At a top-down level, our model has a reasonably high exposure to the more cyclical sectors of the market (47%) compared with economic sensitive (32%) and defensives (18%). While these sectors stand to perform well early cycle (and this has certainly been the case over the last several months), the conditions become less favourable as the cycle matures.
This is going to be true of the majority of Australian equity portfolios due to the composition of the domestic market where financials and materials account for half of the benchmark ASX 200 Index. Together with consumer discretionary and real estate, they combine almost two thirds of the benchmark.
Another way of analysing our model portfolio is to assess the blended weightings against the benchmark, as illustrated in the chart below.
Chart 3: Relative positioning
Three of these four cyclical sectors are underweight in the portfolio relative to the benchmark, including financials (-12%) and materials (-6%), which is a positive as we transition to mid cycle. The major banks are a key component of the financials index and have clearly been a beneficiary of fiscal and monetary stimulus over the last 12 months. While recent profit growth numbers look impressive, this has been primarily driven by the writeback of bad debt provisions that were raised at the height of the COVID crisis, with underlying growth far less impressive and share prices supported more by the prospect of capital management.
Likewise, the materials sector has been critical in underpinning the earnings and returns of the ASX 200 during 2021. However, there is good reason to believe that this momentum will fade into the second half of the year, which is consistent with the expected performance in mid cycle. Commodity demand soared through the synchronised global recovery, though a concern for us that has arisen in recent months has been the deterioration in economic indicators in China, the country ‘first in’ and hence ‘first out’ of the disruption from COVID. Furthermore, in recent months China has had some success in introducing measures to curb commodity speculation, with most key commodity prices falling from their peaks in the last quarter. Iron ore has also belatedly peeled back in recent weeks, indicating that the healthy profits and cashflows enjoyed by the sector are unlikely to be sustainable. Our blended portfolio is well placed to manage such a correction, being underweight the sector, particularly through Selector, WaveStone and QVG.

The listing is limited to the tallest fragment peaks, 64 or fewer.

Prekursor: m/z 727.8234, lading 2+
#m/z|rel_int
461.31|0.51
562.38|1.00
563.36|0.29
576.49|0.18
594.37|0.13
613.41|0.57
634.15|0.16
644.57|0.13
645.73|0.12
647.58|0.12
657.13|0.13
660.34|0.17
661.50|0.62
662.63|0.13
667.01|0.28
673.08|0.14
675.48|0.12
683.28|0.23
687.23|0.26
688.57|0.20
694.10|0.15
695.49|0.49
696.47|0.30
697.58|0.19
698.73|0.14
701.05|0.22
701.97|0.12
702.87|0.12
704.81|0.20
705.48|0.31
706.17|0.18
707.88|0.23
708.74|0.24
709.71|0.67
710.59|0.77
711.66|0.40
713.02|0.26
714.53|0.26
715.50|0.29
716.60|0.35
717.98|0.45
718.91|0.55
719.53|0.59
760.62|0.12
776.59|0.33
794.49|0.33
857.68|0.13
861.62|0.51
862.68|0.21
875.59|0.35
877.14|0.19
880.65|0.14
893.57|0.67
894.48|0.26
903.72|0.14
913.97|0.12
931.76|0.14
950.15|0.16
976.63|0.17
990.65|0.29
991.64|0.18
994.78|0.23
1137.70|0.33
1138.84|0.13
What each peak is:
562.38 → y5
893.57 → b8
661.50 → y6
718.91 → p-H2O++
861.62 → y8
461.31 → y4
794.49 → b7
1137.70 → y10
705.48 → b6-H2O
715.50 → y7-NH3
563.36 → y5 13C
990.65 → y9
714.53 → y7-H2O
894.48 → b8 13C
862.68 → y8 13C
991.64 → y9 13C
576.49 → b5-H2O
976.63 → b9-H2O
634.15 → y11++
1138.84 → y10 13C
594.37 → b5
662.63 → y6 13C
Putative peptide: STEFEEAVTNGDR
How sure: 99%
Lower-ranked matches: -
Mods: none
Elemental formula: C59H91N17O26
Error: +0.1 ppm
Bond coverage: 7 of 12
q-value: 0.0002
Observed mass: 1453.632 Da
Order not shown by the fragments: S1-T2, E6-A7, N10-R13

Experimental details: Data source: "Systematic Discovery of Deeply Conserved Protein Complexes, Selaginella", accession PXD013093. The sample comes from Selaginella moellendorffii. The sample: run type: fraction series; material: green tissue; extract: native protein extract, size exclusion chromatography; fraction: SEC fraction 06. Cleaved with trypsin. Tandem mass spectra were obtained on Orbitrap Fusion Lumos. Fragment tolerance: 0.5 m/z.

Relative to many developed equity markets, the ASX 200 is concentrated among its largest constituents. Consequently, it should not be surprising to discover that large cap portfolios will often have a somewhat high level of crossover in their top portfolio holdings.
This also proves to be the case for our blended portfolio, with the three largest holdings being among the largest in the market.
CSL is a key holding across our three large cap funds, though in aggregate, our managers are slightly underweight the stock compared to benchmark. The company has been a core long-term investment for many domestic large cap managers thanks to its enviable track record of capital allocation, strong management, high returns on its investment and operational performance. The stock has underperformed through much of the COVID crisis, with its business disrupted through reduced traffic at its plasma collection centres in the US, though this outlook is improving as economies reopen.
BHP Group has arguably the most diversified portfolio of resources assets of all listed miners on the ASX. Its suite of long-life, low-cost mines ensures robust returns and margins relative to its peers through the commodity pricing cycle. In more recent years the company has retreated from a profligate capex spending program that contributed to the prior downturn in commodity markets and instead focused on balance sheet repair, optimising its portfolio via the sale of non-core assets and maximising its returns to shareholders. Over the last 12 months, BHP has been buoyed by strong commodity demand and tight supply across most of its key markets and trades on a high dividend yield which is at risk from falling commodity prices. The company has also been the favoured option for Australian equity managers with a higher ESG filter after Rio Tinto’s admission of the destruction of sacred indigenous sites in the Pilbara and this could be enhanced further by its announcement this month of the disposal of its petroleum portfolio to Woodside.
Commonwealth Bank is the largest of the four major banks and is typically seen as the highest quality of the group. The four major banks have all followed a similar strategy over the last five years of exiting the more peripheral parts of their businesses, such as wealth management, which was in part borne out of their shortcomings that were revealed in the Financial Services Royal Commission. As with the other majors, the primary impact of COVID on Commonwealth Bank was a sharp rise in bad debt provisions – which are now being written back as the economy recovers on the back of fiscal and monetary support. Commonwealth Bank has historically traded at a healthy premium to its major peers, which is attributed to its market leading return on equity and retail franchise. Perhaps in recognition of its relatively stretched valuation (price/book ratio of 2.3x and price/earnings ratio of 19x), in our blended portfolio the stock is 5% underweight relative to the ASX 200.
Table 2: Top 10 positions
Table 3: Top holding in each sector